While New York City is welcoming tech companies with open arms, it is that same technology that some worry may spell the downfall of traditional jobs, and for the real estate industry, it could really shake things up.
In this month’s issue of The Atlantic magazine, there’s an 8,000 word story on the future of the American workforce as more machines do the work of humans – from robots in the operating room and behind the fast-food counter, to self-driving cars and Amazon drones replacing drivers and warehouse workers.
“Technology has been the biggest driver or growth in the office sector,” said Sam Zell, the outspoken chairman of Equity Group International, at a panel at the annual NAI Global Market Outlook in Chicago last week. “Technology businesses are thriving on the availability of capital.”
Last year, startup fundraising surged to more than $47 billion, a 62 percent increase from 2013’s figures, according to a report by CB Insights.
But Zell also pointed to the increasing use of Artificial Intelligence (AI) as a factor that could seriously impact the commercial real estate market, saying it “is moving not slowly but exponentially.”
A study last year by Oxford University reported that 47 percent of today’s jobs could be automated away over the next 20 years.
Peter Andrew, workplace strategy director for Asia at CBRE, told Fortune Magazine this past December that AI was a workplace trend to watch for in 2015, a prediction he came to based on research CBRE did with Chinese development firm, Genesis, where they interviewed more than 200 expert observers, executives, and office workers around the world, many of whom were Millennials.
Andrew said it’s already happened in the legal world, where companies of have slashed the number of new associates they normally hire by using computerized routine research instead.
But whether or not those predictions come true anytime soon, one thing is certain, New York’s tech scene is thriving.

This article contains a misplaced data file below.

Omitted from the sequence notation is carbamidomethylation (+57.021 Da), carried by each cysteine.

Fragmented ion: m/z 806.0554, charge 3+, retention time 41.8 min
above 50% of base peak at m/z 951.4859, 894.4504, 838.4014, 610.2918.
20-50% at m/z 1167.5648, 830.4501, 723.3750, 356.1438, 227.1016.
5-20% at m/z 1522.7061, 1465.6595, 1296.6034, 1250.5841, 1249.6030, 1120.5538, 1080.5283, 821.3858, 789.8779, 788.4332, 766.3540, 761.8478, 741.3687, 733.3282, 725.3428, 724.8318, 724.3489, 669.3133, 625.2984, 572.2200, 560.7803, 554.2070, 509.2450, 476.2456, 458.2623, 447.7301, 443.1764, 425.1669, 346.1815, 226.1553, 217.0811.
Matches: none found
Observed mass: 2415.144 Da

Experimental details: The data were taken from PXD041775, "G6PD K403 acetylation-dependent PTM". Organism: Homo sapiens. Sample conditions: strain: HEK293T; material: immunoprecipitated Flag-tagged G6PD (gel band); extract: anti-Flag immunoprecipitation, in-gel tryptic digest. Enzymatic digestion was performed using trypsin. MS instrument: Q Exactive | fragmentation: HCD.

Mayor Bill de Blasio recently told reporters at a groundbreaking event for Cornell Tech on Roosevelt Island that tech companies in New York outpaced California, home of tech mecca Silicon Valley, in seeking startup funding in the first quarter of this year.
That’s big news for a city that is aiming to become a major player in the tech world, and is making huge strides.
And though New York City has a flourishing tech scene, commercial real estate executives don’t think that companies will be centered in Manhattan — they’ll be in the outer boroughs.
In a survey by accounting firm Marks Paneth of more than 100 New York commercial property owners, brokers, agents, engineers, accountants and lawyers specializing in commercial real estate, the majority of the respondents checked Brooklyn and Queens as neighborhoods that will lead in leasing of commercial office space.
Fifty-four percent of the respondents said the bustling outer borough neighborhoods would be at the top of the heap in terms of leasing space to tech businesses, with nods in particular to Long Island City (22 percent), Brooklyn Navy Yard (12 percent), Downtown Brooklyn (10 percent), and DUMBO (10 percent). In Manhattan, only Midtown West/Hudson Yards ranked in the top five, with 13 percent.
“Brooklyn and Queens have been hot areas for technology growth, and commercial real estate executives seem confident that that trend will continue,” said William H. Jennings, partner-in-charge of the Real Estate Group at Marks Paneth, in a statement.
“It’s safe to assume that in the near term, technology leasing will grow faster outside Manhattan.”